Most of all, I have come to think about my studio work in terms of integrating the use of light, ventilation, temperature, and the like, which has helped this semester in 301, but will further impact my work for the rest of my time here at the University and throughout my long career (hopefully) as an architect.  Instead of designing first and fitting these factors in later, I can now put the two together, and use what I have learned this semester through the entire design process, from diagrams to finished models.

After learning about different innovative ways to naturally ventilate buildings, I found this project at Tulane University very interesting.  Instead of designing a new building to replace their boxy, compartmentalized, and systems-deficient student union, they remodeled it to enhance natural ventilation and the use of sunlight within the building.  The most used student spaces, like the eating areas and study spaces, were put on the perimeter of the buildings interior space so as to maximize the natural light that could permeate these spaces.  Even the decorative water walls that appear throughout the building have a practical function.  Small screens above these walls swing back and forth, cooling the surrounding air with the water vapor created.

As quoted from nola.com (http://blog.nola.com/karengist/2008/09/awardwinning_tulane_student_ce.html), “the three-story, 151,000-square-foot building incorporates eco-friendly passive heating and cooling, green walls, rain gardens and loads of natural light.”

Along with the renovated building systems, the architects of this project used the existing building structure rather than creating a new one, saving an enormous amount of energy that would have gone into its construction.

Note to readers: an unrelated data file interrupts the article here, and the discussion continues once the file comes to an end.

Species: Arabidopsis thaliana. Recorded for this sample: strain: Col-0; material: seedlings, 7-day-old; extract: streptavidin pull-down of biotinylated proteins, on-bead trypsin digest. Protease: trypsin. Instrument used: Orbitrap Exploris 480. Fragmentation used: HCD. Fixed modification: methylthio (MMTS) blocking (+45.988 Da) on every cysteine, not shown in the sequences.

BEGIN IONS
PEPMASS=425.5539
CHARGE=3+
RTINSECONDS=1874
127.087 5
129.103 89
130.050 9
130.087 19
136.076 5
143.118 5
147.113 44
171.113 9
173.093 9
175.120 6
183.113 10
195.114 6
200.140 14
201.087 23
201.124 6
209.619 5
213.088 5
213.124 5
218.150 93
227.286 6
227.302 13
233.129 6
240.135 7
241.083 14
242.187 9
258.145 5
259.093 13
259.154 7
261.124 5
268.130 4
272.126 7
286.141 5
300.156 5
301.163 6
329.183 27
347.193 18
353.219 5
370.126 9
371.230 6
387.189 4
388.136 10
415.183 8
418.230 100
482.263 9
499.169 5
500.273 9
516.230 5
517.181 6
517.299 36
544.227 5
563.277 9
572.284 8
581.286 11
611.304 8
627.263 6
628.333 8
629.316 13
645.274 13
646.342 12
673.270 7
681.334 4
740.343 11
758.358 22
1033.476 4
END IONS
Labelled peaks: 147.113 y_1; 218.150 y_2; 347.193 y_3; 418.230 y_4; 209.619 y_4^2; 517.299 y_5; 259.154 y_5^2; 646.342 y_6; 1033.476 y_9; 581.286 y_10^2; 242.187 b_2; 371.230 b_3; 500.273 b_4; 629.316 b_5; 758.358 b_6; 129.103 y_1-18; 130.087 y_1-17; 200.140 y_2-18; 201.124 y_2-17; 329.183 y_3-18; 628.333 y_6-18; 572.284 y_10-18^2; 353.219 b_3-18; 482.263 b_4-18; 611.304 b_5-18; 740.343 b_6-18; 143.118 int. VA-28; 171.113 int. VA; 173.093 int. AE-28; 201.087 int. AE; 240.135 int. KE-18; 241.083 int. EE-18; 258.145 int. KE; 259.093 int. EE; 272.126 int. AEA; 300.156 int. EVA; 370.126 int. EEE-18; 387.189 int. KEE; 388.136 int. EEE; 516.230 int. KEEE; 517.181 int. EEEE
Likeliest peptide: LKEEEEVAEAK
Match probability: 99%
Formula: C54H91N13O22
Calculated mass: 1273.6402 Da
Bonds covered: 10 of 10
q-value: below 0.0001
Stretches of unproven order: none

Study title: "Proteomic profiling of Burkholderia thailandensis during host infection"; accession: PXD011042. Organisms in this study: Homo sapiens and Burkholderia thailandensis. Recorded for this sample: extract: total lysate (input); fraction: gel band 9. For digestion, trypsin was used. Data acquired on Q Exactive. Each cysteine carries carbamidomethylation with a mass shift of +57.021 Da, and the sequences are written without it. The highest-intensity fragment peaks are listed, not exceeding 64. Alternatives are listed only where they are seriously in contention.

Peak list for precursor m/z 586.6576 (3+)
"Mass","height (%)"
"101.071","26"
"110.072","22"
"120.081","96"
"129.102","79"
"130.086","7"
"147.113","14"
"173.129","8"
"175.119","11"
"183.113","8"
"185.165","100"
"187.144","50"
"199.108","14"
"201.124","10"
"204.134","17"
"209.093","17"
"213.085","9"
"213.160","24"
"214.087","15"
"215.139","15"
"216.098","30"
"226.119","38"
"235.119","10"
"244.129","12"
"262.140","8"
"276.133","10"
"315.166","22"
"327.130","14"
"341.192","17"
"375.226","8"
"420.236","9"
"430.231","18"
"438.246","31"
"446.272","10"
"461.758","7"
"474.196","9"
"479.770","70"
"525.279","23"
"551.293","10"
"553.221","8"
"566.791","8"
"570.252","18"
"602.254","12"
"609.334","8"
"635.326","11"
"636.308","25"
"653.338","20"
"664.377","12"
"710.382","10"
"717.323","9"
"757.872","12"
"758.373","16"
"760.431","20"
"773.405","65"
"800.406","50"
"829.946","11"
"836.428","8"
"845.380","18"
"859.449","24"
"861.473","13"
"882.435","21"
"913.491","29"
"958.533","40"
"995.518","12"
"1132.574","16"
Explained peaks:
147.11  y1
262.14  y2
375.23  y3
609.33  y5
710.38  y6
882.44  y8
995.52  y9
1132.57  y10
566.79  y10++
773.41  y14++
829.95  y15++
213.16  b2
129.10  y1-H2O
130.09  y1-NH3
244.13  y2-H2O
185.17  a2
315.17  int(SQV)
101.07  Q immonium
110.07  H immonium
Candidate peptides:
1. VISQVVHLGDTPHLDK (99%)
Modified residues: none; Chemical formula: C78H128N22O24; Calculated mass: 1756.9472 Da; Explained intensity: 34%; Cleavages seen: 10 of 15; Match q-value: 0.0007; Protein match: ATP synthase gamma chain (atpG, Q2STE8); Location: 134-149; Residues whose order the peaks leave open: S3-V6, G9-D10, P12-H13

Over this semester, as I gained an increasing knowledge of systems and how they work in relation to architecture, I started thinking about my own living space and how this knowledge might be applied.  In my room alone I have several heating and cooling methods: air conditioning, a celing fan, windows, and a radiator.  These four variables all contribute to how my personal space feels throughout the day and night.  However, not all of these factors work together in harmony, as I came to discover the other night.

As I got back to my house after a long drive from my home in Rhode Isalnd to my second home here in Charlottesville, I noticed that the heat was set unusually high.  When I got to my room, I found myself in a systems-induced state of shock.  Not only was the radiator blasting extreme heat into every corner of the room, but the air conditioner was set at a cool 68 degrees, the celing fan was whirring, and two of the three windows were wide open.  The room itself was at an overall decent temperature, but I couldn’t help but think of all the energy being wasted in this one room, let alone the entire house.  Our house’s system of climate control had been upset by an unexpected and unexplained tweak in the thermostat that, in turn, forced us to use even more energy to cool it back down to normal room temperature.